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Social competence and positive and negative symptoms: a longitudinal study of children and adolescents at risk for schizophrenia and affective disorder
Am J Psychiatry 1991;148:1182-1188.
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Abstract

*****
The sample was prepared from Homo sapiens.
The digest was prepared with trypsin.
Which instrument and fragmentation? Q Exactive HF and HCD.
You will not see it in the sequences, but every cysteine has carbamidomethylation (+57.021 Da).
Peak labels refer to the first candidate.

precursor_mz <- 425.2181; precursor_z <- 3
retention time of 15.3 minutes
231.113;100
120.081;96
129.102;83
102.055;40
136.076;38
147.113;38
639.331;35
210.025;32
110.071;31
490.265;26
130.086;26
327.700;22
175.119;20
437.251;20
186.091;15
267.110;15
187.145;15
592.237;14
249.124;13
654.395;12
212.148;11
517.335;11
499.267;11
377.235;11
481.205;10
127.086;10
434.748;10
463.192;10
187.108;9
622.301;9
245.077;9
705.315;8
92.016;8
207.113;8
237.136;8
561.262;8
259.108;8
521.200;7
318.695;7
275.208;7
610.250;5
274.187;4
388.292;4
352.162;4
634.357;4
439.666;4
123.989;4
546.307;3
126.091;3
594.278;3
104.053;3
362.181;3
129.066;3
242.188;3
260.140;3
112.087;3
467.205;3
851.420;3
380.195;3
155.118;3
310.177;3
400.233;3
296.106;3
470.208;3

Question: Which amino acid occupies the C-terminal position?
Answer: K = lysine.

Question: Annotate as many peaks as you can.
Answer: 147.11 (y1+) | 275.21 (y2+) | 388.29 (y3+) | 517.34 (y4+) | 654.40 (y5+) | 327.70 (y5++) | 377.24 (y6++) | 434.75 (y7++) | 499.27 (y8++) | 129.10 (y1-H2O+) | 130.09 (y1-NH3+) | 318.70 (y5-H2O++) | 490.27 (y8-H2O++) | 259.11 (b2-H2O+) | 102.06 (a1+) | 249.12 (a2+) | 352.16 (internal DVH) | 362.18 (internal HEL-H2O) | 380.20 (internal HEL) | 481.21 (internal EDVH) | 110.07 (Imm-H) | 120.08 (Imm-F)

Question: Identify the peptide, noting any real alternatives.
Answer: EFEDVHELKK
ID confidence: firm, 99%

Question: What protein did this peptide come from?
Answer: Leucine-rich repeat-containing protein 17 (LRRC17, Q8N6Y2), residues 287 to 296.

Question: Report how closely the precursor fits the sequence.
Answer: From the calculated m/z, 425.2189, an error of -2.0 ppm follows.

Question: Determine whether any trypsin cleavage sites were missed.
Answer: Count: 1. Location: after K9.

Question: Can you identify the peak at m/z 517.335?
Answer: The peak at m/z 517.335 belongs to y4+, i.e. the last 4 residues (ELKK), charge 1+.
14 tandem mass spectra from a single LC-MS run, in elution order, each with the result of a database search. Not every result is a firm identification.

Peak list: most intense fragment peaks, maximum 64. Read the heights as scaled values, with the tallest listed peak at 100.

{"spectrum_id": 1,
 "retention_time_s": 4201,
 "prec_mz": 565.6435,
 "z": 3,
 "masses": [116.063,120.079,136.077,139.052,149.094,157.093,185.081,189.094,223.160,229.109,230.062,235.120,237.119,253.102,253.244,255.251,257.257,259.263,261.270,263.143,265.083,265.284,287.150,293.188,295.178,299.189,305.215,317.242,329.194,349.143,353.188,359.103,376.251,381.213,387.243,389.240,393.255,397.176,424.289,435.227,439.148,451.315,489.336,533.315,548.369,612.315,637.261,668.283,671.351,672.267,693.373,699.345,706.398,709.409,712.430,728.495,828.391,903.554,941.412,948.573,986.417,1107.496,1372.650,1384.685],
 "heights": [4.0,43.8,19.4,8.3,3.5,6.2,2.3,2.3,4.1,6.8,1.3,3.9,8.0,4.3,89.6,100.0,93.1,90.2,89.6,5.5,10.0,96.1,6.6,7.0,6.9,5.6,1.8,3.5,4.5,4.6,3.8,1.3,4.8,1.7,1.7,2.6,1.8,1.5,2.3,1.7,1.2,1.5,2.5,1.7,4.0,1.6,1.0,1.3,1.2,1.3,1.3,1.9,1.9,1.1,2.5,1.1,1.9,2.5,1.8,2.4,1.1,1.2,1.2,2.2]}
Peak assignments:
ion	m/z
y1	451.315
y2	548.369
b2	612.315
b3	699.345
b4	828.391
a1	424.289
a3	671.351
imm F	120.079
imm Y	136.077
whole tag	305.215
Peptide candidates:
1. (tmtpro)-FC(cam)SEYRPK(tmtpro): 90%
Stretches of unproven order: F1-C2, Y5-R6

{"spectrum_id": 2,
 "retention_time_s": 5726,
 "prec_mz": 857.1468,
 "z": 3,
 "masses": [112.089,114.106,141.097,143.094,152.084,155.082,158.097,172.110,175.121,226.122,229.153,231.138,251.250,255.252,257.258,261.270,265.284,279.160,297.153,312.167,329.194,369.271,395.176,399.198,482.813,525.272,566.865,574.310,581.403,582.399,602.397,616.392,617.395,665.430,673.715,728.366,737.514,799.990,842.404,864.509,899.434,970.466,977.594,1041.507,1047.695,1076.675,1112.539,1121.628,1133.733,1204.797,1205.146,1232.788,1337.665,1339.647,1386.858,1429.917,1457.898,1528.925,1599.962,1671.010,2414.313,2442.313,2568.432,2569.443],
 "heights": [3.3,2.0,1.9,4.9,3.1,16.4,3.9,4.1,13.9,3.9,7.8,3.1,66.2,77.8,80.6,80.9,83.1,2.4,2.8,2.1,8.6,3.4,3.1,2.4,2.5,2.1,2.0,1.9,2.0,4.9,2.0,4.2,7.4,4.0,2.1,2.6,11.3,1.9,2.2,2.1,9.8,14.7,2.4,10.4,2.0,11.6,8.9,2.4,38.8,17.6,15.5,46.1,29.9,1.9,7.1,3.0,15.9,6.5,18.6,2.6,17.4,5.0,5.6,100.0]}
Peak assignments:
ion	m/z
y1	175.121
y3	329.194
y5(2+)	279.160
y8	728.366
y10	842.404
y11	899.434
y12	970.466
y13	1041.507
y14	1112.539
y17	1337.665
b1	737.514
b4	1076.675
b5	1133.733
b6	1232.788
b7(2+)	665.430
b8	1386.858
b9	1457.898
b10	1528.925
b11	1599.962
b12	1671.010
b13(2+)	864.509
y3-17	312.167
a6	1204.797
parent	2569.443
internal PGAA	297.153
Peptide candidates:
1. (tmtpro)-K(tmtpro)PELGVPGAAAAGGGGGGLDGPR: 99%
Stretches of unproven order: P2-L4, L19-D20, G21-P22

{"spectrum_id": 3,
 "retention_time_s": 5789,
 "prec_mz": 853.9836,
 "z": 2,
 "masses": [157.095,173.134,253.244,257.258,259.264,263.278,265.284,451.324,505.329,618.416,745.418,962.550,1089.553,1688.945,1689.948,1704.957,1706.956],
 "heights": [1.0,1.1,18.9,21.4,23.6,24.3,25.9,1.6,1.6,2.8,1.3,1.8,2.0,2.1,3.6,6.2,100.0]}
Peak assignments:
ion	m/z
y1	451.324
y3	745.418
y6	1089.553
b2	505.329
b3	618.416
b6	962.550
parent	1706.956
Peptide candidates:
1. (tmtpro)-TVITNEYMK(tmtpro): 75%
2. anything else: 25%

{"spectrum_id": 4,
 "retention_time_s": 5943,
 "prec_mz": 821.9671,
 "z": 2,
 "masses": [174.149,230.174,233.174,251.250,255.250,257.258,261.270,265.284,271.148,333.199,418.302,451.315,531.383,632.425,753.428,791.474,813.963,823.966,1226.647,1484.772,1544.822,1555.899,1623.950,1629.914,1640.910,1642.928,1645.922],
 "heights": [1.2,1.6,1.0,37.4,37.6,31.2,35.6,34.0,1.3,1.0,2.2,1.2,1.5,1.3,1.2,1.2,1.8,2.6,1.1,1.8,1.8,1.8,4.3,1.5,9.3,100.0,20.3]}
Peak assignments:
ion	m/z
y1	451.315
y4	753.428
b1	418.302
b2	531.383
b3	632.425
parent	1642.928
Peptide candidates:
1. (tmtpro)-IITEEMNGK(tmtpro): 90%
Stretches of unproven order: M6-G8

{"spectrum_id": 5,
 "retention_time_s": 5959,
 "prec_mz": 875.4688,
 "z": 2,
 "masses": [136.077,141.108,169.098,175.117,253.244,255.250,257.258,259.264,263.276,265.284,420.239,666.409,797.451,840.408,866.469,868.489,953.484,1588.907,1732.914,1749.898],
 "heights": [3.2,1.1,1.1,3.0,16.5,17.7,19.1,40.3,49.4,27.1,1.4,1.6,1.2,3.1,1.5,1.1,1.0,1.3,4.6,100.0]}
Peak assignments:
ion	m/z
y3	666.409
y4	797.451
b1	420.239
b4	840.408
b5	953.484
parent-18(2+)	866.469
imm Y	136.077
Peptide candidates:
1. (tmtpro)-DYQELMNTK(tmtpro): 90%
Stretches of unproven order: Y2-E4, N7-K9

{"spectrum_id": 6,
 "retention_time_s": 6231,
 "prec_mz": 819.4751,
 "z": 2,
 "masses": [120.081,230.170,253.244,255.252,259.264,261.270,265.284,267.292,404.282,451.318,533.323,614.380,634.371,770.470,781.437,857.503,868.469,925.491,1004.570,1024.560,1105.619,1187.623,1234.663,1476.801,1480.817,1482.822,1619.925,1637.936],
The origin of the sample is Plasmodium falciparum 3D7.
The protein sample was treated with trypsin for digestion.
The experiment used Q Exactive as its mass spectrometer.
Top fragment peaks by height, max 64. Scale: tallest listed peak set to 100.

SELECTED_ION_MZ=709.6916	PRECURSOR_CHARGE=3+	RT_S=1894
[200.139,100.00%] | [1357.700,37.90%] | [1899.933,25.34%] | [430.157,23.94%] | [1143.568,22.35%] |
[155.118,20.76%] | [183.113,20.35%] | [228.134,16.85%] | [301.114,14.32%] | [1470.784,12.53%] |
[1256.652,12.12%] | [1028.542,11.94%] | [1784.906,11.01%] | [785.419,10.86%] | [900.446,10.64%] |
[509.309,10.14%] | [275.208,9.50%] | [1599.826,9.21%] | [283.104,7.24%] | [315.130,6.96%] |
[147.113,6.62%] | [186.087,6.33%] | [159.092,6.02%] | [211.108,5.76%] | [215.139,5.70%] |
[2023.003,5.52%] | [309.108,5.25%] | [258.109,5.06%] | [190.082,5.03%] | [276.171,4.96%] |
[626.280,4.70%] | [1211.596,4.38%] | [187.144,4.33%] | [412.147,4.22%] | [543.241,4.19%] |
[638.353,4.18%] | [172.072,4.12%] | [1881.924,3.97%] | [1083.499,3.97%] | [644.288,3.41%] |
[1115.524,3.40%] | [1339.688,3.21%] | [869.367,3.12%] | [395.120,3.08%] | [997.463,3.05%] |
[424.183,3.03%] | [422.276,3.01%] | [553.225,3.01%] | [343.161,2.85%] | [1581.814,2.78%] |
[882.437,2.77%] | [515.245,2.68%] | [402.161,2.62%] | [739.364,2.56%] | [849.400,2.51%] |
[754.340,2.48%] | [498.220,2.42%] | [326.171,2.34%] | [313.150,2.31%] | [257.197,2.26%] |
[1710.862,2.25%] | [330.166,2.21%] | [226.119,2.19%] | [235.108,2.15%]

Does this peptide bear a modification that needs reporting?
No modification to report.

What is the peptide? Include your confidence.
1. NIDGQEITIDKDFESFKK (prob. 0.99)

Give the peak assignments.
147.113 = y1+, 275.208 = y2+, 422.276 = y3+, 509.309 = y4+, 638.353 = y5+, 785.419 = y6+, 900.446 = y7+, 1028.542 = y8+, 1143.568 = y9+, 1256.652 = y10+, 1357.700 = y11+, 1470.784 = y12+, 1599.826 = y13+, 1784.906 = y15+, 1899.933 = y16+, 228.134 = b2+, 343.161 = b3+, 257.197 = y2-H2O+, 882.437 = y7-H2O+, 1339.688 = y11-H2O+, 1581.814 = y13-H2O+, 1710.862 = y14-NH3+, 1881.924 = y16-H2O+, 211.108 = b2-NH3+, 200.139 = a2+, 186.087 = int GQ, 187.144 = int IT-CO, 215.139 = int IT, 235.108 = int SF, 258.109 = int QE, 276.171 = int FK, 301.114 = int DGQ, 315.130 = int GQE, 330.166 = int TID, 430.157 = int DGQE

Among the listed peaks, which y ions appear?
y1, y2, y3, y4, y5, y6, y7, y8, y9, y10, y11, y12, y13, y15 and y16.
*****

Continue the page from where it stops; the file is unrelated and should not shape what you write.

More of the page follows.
OBJECTIVE: The authors longitudinally examined social competence and positive and negative symptoms in children at risk for schizophrenia, children at risk for affective disorder, and matched normal subjects. METHOD: The subjects were offspring of parents with schizophrenia or affective disorder and normal comparison subjects matched on age, sex, and socioeconomic status. Ratings of social competence (Premorbid Adjustment Scale), affective flattening and poverty of speech (Scale for the Assessment of Negative Symptoms), and positive formal thought disorder (Scale for the Assessment of Positive Symptoms) were based on videotaped psychiatric interviews conducted in childhood (N = 144), early adolescence (N = 127), and adolescence (N = 106). RESULTS: In childhood, there were no significant group differences. In early adolescence, the subjects at risk for schizophrenia had poorer social competence than those at risk for affective disorder and the normal subjects. In early adolescence, the subjects at risk for schizophrenia also had greater positive thought disorder than those at risk for affective disorder but did not differ significantly from the normal subjects; there were no differences in negative symptoms. In adolescence, the subjects at risk for schizophrenia had poorer social competence and greater positive and negative symptoms than the adolescents at risk for affective disorder and the normal subjects. CONCLUSIONS: During early adolescence and adolescence, poor social competence may be more characteristic of children at risk for schizophrenia than those at risk for affective disorder. Higher levels of positive and negative symptoms may also be specific to subjects at risk for schizophrenia, but only during adolescence.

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